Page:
4. Ban a particular product of foreign culture. While overall relations between countries can be decent, and cultural exchange can be mutually beneficial, some cultural products might be controversial and can be considered as threatening for the population of the receiving country. In this case, the government might choose to “defend” its own people from unwanted cultural influence and apply censorship towards a particular product. One of the most recent examples is when an American-Chinese animation movie was banned from screening in Vietnam and the Philippines when viewers spotted a scene where a map shows China’s nine-dash line, which is considered by the Vietnamese government as violating Vietnam’s waters sovereignty.

5. Undermine culture without banning. While countries can maintain relations and cultural exchange, states considering cultural diplomacy activities harmful or challenging to elites might choose not to ban the cultural products but try to undermine other countries’ cultures (i.e., make it unwanted and less attractive). An example of this might be policies conducted by major Russian media corporations that are trying to build direct associations between modern European culture and homosexuality, which opposes Russian so-called “traditional” family-oriented values and culture.

6. Replace cultural products of another country with homemade ones. Additionally, it should be mentioned that the country might choose to substitute dominating foreign cultural products with home-country cultural products without banning foreign culture but applying restrictive means (like quotas). For example, South Korea’s movie and series production blossomed in the 2000s (as a part of the Korean Wave), and China imported a lot of Korean TV shows and actively and almost unconditionally aired them (up to 2005). However, inspired by commercial and cultural concerns, China introduced a set of rules that drastically cut down the air time of Korean products on TV while giving priority to Chinese shows. Among restrictive measures were reducing foreign show broadcasting time per year for channels (squeezed to 20 hours per year), stipulating that international TV shows should not exceed 25 percent of daily programming time, and establishing that overseas shows should not be broadcasted in the evening prime time.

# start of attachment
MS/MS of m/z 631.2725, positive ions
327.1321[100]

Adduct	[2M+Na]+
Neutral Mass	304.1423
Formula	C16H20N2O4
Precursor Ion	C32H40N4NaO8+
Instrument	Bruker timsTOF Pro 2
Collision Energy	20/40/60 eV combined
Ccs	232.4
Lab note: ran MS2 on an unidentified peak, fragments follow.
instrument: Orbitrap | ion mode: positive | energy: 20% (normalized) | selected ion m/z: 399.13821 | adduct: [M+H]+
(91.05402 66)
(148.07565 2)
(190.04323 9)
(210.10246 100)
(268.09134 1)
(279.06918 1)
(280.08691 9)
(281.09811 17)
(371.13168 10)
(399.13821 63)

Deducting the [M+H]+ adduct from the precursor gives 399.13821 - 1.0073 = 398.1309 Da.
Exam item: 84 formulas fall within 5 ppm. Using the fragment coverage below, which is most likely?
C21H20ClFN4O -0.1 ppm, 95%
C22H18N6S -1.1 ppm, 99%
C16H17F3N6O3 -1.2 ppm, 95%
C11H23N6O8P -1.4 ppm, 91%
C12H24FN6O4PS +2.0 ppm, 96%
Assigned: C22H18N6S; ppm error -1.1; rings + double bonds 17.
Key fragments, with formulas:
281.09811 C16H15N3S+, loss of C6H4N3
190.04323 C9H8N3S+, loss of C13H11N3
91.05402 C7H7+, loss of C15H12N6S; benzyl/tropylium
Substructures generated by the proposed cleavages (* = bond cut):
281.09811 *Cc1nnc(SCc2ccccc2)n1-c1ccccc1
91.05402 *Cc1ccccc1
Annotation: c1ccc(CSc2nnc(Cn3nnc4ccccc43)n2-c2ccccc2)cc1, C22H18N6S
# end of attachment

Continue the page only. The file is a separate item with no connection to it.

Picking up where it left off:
What will happen next? Well, from the history, we might learn that foreign culture can find its way to the public despite imposed restrictions: the cultural products will reach the public either through legal means (e.g., broadcasted movies, exhibitions, restaurant chains), or through illegal means. The countries that consider cultural diplomacy as a tool of foreign policy will keep on producing cultural diplomacy products, targeting foreign publics, and finding methods to distribute these products both legally and illegally to the targeted public.

The states whose ruling class considers cultural diplomacy activities as threats will be looking for means to prevent the spread of unwanted messages. These methods will include mastering filtration of the information in the local media (including the introduction of the so-called “sovereign” Internet), replacing information platforms with homemade ones (search engines, messengers, Wikipedia-like websites), imposing advanced censorship regulations, urging the public to dislike and distrust foreign cultures (e.g., advancing creation of fake news) or decreasing interest in foreign cultures.

This battle for cultural hegemony will not end. The foreign state using cultural diplomacy will never stop producing for either political or commercial reasons. To win the battle for cultural hegemony at home, the ruling class will have to unteach the public, make them illiterate, and make them unable to read and understand symbols.

Note from the CPD Blog Manager: Read more on cultural diplomacy in Varpahovskis’ previous CPD Blog post, “Intangible Cultural Heritage as a Driver for Cultural Diplomacy.”